The cost of inefficiency

The City of Johannesburg's s-Services is an initiative meant to provide online access to a range of services. (Screen shot)
The City of Johannesburg's s-Services is an initiative meant to provide online access to a range of services. (Screen shot)

IT'S the end of the month, so that means I’m spending a few minutes online paying bills. I go online to access my City of Joburg bill – you know, to the website I visit every month to find out what I owe.

Nope, no can do. It seems my user name and password suddenly don’t work. I try again. I go right out of everything and try again. I click on “Forgotten password?” and wait for an email. None comes. So I go to my cellphone, where I get an account every month which I never read as I find navigating it a pain on the tiny screen. I manage though, only to find that I am being charged multiple charges for everything – these charges stretch from sometime in 2014 to mid-February this year, 283 days. Total? R12 000, near as dammit.

Whutt?! I have checked my account and paid every month, like clockwork. In fact I invariably pay a bit more, anywhere between R100 and R300 more than I actually owe, having come up against this city’s billing errors once before, and suddenly had to pay extra. Where does this rubbish come from, may I ask? The words I am using are turning the air blue around me.

Here’s another thing I will have to sort out – and next week is a very busy week. I have some ten thousand words to write in four working days (the freelance life – you have to do the work when the work comes in, you can’t pace it or delegate it), which leaves almost no room for dealing with reluctant, surly call centre staff. How long will it take, dear heaven, how long? My heart sinks as I think of the obstacle course ahead, the anger it will generate, the anxiety…

I must also find time this week, somewhere, to phone Spectramed, our medical scheme. I had an emergency in November (I think unstoppable haemorrhaging qualifies as the quintessential emergency) and the good people currently running the claims have not responded to an email requesting an explanation as to why they have decided to underpay by more than half of what is, definitively, a Prescribed Minimum Benefit. An emergency is to be “paid in full”, as I understand it – two lawyers have now confirmed this for me.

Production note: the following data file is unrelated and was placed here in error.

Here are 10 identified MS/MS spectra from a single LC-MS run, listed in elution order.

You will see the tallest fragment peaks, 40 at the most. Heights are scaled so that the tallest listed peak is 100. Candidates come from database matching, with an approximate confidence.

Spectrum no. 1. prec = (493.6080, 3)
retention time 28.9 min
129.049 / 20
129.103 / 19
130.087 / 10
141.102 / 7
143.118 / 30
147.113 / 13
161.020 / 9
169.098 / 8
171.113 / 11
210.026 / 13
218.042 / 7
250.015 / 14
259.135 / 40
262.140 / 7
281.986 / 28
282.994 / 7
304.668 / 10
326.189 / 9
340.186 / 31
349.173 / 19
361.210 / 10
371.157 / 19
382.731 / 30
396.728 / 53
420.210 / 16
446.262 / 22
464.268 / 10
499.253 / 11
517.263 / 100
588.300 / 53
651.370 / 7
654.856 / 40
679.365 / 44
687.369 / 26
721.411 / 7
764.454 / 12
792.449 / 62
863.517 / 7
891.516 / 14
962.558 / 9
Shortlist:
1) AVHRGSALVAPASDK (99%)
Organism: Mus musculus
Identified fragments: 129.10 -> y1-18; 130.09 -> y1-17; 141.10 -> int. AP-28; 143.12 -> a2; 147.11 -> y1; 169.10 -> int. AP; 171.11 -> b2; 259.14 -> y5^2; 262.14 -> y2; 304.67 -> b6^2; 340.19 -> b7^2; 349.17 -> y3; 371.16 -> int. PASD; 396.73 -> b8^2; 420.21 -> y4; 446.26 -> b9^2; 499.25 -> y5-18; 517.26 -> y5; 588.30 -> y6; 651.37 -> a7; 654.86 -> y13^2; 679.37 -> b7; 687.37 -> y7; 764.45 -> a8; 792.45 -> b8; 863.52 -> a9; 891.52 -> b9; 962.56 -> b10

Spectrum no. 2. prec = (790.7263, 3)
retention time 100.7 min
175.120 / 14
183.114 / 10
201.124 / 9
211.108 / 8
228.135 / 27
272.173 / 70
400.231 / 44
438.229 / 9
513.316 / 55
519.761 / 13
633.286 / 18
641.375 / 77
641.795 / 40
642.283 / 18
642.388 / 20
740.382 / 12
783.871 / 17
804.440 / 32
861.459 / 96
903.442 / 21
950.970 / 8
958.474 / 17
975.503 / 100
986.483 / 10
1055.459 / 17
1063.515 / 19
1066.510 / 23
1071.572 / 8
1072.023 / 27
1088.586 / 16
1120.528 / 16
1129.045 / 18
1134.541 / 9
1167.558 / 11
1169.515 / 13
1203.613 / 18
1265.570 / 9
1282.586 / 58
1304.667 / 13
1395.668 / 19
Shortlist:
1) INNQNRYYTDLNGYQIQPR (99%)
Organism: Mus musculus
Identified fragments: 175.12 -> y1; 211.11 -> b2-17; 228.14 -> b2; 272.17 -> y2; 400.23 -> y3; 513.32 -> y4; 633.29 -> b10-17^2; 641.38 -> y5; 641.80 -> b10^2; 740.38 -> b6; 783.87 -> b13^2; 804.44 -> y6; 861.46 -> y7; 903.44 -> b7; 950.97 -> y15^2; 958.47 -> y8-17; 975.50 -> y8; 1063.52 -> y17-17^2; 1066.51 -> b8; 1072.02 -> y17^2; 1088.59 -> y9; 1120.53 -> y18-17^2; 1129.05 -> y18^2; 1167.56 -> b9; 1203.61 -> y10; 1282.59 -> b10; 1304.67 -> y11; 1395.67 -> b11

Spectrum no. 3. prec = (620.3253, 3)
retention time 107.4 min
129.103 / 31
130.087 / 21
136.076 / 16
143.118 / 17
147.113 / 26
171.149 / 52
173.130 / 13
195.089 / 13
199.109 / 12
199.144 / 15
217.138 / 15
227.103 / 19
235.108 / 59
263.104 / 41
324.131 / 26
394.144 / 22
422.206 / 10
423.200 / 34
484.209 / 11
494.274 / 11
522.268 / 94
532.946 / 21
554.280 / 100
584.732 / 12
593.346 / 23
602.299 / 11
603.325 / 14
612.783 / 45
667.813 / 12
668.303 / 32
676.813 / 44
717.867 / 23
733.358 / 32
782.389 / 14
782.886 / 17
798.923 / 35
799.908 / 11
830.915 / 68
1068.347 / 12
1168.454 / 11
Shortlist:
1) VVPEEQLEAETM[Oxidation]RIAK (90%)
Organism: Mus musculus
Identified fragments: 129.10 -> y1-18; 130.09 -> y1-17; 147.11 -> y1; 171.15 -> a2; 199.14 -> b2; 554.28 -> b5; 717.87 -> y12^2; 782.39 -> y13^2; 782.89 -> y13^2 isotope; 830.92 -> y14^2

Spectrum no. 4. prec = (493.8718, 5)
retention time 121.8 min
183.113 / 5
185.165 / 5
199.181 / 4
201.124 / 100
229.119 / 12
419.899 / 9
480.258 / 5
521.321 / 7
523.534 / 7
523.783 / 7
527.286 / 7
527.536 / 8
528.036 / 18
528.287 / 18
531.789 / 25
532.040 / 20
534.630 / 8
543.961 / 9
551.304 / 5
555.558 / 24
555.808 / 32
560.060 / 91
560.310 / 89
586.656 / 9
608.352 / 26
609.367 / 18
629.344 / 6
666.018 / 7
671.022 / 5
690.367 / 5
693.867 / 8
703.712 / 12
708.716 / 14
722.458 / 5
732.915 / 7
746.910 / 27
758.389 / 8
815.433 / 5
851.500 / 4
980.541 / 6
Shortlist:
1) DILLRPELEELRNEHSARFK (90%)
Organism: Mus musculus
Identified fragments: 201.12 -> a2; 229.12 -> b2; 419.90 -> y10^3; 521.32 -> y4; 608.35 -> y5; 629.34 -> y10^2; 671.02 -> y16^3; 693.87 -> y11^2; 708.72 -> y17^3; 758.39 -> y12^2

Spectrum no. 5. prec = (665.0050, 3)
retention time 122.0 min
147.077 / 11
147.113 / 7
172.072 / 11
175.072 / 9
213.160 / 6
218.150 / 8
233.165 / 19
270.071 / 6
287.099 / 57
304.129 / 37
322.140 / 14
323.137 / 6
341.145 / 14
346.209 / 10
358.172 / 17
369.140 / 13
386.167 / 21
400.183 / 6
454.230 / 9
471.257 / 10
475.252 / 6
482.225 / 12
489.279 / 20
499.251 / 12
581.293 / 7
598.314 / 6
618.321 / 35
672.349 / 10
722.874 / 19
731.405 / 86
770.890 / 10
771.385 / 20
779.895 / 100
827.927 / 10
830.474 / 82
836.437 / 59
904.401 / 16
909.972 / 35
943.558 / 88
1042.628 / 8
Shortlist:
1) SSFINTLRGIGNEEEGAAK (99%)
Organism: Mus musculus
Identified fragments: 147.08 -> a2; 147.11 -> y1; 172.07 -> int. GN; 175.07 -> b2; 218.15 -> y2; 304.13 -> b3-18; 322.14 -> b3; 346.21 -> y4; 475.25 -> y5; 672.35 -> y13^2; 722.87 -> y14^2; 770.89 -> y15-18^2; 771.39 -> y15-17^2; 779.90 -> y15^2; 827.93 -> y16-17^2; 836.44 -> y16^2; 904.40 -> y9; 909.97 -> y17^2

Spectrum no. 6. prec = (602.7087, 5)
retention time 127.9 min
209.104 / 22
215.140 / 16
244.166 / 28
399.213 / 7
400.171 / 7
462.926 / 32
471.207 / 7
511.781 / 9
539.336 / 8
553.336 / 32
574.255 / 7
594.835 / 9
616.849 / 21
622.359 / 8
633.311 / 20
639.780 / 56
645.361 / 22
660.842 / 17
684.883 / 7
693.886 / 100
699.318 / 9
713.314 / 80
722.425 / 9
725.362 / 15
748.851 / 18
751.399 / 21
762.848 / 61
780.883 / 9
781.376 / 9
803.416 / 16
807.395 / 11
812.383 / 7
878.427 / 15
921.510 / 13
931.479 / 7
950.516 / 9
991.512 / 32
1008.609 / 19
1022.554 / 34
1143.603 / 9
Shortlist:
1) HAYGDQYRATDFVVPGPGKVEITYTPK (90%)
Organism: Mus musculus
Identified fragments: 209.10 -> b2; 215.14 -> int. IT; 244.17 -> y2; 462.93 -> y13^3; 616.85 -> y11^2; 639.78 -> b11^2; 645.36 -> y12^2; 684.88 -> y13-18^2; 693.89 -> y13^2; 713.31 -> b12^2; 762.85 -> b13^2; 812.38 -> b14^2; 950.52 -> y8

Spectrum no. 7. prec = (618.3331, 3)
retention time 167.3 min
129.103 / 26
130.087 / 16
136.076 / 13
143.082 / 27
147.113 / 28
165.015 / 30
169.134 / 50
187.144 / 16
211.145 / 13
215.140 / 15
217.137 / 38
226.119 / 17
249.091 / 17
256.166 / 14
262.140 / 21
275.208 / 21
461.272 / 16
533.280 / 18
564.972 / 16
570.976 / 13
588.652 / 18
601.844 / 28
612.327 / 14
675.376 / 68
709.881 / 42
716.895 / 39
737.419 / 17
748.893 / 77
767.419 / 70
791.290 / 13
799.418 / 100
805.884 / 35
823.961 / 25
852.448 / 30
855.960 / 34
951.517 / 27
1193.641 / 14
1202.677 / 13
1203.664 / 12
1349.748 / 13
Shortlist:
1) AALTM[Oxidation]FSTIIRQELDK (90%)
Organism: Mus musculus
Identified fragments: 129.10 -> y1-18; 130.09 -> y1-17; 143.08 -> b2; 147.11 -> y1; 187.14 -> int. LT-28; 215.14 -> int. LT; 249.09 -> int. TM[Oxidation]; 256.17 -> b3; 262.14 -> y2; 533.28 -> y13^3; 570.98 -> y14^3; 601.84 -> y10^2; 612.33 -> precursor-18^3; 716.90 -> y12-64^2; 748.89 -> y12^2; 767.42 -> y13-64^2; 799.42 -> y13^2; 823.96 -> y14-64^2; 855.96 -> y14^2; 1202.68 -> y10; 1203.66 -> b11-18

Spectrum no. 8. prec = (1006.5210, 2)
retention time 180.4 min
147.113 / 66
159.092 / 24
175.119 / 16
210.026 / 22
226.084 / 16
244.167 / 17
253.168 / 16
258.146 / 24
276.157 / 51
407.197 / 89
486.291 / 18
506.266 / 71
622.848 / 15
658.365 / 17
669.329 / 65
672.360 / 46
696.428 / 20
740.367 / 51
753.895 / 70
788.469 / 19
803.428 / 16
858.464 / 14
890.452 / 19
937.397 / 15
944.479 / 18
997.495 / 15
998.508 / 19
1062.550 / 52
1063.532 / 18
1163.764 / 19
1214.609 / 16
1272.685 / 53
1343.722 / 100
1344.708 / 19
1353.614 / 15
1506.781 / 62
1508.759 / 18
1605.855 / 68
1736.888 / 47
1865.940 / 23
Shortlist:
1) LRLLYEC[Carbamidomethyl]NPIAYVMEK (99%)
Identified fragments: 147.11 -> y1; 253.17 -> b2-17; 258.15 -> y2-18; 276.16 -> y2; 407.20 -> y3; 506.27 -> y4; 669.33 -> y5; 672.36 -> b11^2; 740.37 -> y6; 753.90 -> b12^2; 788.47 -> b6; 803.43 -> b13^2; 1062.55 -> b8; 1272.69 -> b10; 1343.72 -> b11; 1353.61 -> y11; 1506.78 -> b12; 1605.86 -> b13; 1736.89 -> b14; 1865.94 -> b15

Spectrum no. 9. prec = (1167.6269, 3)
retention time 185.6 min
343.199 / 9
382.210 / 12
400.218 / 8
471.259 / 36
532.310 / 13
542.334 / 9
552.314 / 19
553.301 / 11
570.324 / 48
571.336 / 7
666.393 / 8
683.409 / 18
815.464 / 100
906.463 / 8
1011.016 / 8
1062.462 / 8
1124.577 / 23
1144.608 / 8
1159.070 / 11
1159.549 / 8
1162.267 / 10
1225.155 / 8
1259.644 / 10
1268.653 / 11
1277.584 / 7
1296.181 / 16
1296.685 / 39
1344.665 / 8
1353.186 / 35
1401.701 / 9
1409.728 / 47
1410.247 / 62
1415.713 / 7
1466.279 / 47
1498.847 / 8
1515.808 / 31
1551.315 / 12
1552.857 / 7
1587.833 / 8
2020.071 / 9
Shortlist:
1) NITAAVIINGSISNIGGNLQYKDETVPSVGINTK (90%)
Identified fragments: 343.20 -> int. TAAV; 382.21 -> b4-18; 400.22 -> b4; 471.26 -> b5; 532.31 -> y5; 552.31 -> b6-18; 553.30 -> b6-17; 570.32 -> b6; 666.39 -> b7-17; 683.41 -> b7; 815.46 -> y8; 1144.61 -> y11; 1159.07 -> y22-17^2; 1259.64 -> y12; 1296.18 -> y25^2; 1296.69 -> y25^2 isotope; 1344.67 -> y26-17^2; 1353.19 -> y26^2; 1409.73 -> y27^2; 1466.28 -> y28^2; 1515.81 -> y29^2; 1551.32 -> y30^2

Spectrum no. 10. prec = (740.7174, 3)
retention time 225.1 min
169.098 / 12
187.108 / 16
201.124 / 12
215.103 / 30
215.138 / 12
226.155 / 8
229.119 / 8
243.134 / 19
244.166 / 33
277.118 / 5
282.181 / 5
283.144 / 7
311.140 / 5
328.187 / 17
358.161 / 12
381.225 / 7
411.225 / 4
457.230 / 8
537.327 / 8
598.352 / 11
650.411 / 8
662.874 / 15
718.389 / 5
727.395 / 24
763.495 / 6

The Council for Medical Schemes says: “An emergency medical condition means the sudden and, at the time, unexpected onset of a health condition that requires immediate medical treatment and/or an operation. If the treatment is not available, the emergency could result in weakened bodily functions, serious and lasting damage to organs, limbs or other body parts, or even death.” 

Unstoppable bleeding does lead, unquestionably, to death. And even when it’s finally been surgically stopped, I dunno if you’re aware that your haemoglobin drops catastrophically and you suffer from breathlessness for weeks as the body repairs that?

I’ve been slack in dealing with this because the fallout from that emergency has dragged on through the intervening months, leading up to an operation (you know, the serious kind where they slash your guts from side to side, and you battle for days to get out of bed) which has put a stop to the unexpected condition which led to the repeated episodes of bleeding.

But somehow, I have to find the energy to fight this fight, too, when I’m just three weeks away from serious surgery.

What will be the result of having to tackle these two monsters alongside a full workload? Well, I suggest you have a look at the American Institute of Stress’s website to see what impacts stress can have. Encouraging, isn’t it?

I find myself wondering just how much ill-health in this society is the result of the gob-smackingly huge load of extra work and stress we all face thanks to the incredible inefficiencies we’re surrounded by. (Yes, the medical scheme’s shortpaying – I prefer ‘scheme’ to ‘aid’ – is not just being inefficient; but not responding to my email request, that’s inefficiency.)

It blows my mind. I pay a huge amount monthly for, at the very lowest level, this kind of service – a simple response to an email. And I can’t vote with my feet. You CAN leave a medical scheme, of course, but only at the cost of having no cover for three months, so in effect you’re tied to the scheme you’ve been paying, in my case, since 1998.

And entities like the medical scheme, the municipality, the landline service, Eskom – they hold far more cards than we do, which adds to the stress in terms of powerlessness and lack of control, a notorious stressor which infuses a huge multiplier into the situation.

What impact does all of this have on productivity, GDP and so on? How much lost energy, talent and time goes into dealing with all of this excrement? What could we achieve as a society if we were simply given the service we are paying for?

Add you voice to the service delivery debate. You could get published.

*Mandi Smallhorne is a versatile journalist and editor. Views expressed are her own. Follow her on twitter.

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